Rental property income and capital gains are on the ATO’s target list

Assistant Commissioner Tim Loh of the Australian Taxation Office (ATO) said the ATO will focus on four key problem areas during tax season, including:

– revenue and deductions from rental properties;

– capital gains from real estate, stocks, and cryptocurrency;

– keeping records; and

– business-related expenses

“We realize there are still a few weeks until tax time,” Mr Loh says, “but if you start organizing the income and deductions records you’ve kept throughout the year, you’ll have a much easier time doing your taxes and claiming the deductions you’re entitled to.”

1. Income and deductions from rental properties

If you own a rental property, it’s critical to report all rental revenue in your tax return, including short-term rental arrangements, insurance payouts, and any rental bond money you keep.

“We know that many rental property owners hire a licensed tax agent to assist them with their tax issues. Mr Loh advises, “I encourage you to keep meticulous records because all rental income and deductions must be reported manually.”

He goes on to say that if the ATO notices a discrepancy, it may delay your refund since it will call you or your registered tax agent to fix the error.

Mr Loh adds, “We can also request supporting documents for any claim you make after your notice of assessment concerns.”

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2. Gains from real estate, stocks, and crypto assets

If you sell an item this fiscal year, such as a house, stocks, or a crypto asset like non-fungible tokens (NFTs), you must calculate a capital gain or loss and report it on your tax return.

A capital gain or loss is the difference between the price you paid for an asset and the price you receive when you sell it.

“We know that many Australians are purchasing, selling, or exchanging digital currency and assets through our data collecting methods, so it’s critical that individuals understand what this means for their tax duties,” Mr Loh says.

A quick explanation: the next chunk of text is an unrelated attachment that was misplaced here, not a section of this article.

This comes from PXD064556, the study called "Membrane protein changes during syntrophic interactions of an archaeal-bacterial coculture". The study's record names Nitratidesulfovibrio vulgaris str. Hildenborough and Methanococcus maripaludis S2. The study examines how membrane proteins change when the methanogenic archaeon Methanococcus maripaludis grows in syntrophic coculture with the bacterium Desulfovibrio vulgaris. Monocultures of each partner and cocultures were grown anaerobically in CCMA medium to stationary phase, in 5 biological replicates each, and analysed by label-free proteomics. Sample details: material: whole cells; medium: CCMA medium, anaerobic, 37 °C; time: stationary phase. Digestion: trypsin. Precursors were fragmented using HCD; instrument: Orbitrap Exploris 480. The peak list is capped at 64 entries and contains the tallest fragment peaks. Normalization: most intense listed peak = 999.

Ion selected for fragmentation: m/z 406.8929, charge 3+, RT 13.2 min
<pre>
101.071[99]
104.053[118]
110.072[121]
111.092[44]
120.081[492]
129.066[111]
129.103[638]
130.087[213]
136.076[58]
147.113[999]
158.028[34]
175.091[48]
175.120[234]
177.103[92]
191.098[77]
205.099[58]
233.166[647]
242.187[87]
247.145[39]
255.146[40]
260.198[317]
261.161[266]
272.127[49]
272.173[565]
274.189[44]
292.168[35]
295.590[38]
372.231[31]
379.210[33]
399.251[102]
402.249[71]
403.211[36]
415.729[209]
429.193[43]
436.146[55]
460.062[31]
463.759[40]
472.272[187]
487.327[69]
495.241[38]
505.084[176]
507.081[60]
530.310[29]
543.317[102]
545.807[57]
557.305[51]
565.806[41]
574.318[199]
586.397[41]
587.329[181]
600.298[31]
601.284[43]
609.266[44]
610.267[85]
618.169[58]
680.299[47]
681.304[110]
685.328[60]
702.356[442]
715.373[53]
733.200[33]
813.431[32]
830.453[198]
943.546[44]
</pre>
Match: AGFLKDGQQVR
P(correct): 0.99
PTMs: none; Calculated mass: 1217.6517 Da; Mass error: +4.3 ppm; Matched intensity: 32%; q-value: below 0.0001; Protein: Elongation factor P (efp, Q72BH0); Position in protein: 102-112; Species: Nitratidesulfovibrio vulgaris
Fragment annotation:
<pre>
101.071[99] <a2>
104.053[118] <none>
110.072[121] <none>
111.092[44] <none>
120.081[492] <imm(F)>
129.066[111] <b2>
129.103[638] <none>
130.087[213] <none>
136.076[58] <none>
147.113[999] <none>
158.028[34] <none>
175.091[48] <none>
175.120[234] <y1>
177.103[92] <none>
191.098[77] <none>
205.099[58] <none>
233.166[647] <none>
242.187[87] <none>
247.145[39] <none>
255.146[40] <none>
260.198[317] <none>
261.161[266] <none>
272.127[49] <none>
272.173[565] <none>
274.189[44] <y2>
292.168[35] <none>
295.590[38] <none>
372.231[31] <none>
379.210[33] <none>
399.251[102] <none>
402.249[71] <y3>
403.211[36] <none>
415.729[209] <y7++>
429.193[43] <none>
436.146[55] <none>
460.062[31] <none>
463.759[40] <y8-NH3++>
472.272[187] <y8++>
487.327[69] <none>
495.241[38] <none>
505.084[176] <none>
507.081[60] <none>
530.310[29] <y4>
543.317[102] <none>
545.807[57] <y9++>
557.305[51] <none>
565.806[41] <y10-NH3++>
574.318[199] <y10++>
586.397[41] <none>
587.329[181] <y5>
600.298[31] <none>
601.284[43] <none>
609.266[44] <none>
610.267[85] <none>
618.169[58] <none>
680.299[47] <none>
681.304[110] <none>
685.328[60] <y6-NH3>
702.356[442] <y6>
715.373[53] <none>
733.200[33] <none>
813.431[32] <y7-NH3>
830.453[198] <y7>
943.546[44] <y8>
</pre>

3. Record-keeping

The ATO has warned that people who intentionally try to enhance their refund, fabricate records, or cannot prove their claims may face stiff penalties this year.

If you’re not in a rush to finish your tax return, you might want to wait until the end of July, when the ATO will be able to pre-fill a lot of information for you.

“People rush to file their tax returns in July, and they neglect to include interest from banks, dividend income, payments from other government agencies, and payments from private health insurers,” the ATO notes.

Please keep in mind that not all information can be pre-filled for you, so double-check.

“We receive and match a lot of information on rental income, foreign-sourced income, and capital gains events involving shares, crypto assets, or property,” Mr Loh adds.

4. Expenses related to your job

Since the outbreak, many workers across the country have shifted to a hybrid working environment, with one-third of Australians claiming work-from-home expenditures on their tax returns last year.

“We would expect to see a commensurate drop in automobile, clothing, and other work-related expenses such as parking and tolls if you have continued to work from home,” Mr Loh explains.

There are three ways to claim a deduction for working from home expenditures, depending on your circumstances.

As long as you complete the eligibility and record-keeping requirements, you can use the shortcut method (all-inclusive), fixed-rate method, or actual cost approach.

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This tax season, we're here to assist you.

All finance professionals are busy at the end of the financial year, and mortgage brokers are no exception, as there are numerous key June/July deadlines we may assist you with.

This includes aiding your business in obtaining financing to take advantage of temporary full expensing before CoB June 30, as well as assisting first-time home purchasers in applying for the Home Guarantee Scheme on July 1.

So, if there’s anything we can help you with during the EOFY time, please don’t hesitate to ask – we’d be delighted to.’

To learn more, contact Premium Finance Group Australia at (07) 4720 8888 or email us at

Disclaimer: The content of this article is general and is presented for informative purposes. It is not intended to constitute tax or financial advice, whether general or personal nor is it intended to imply any recommendation or opinion about a financial product. It does not take into consideration your situation and may not be relevant to circumstances. Before taking any action, consider your particular circumstances and seek professional advice. This content is protected by copyright laws and various other intellectual property laws. It is not to be modified, reproduced, or republished without prior written consent.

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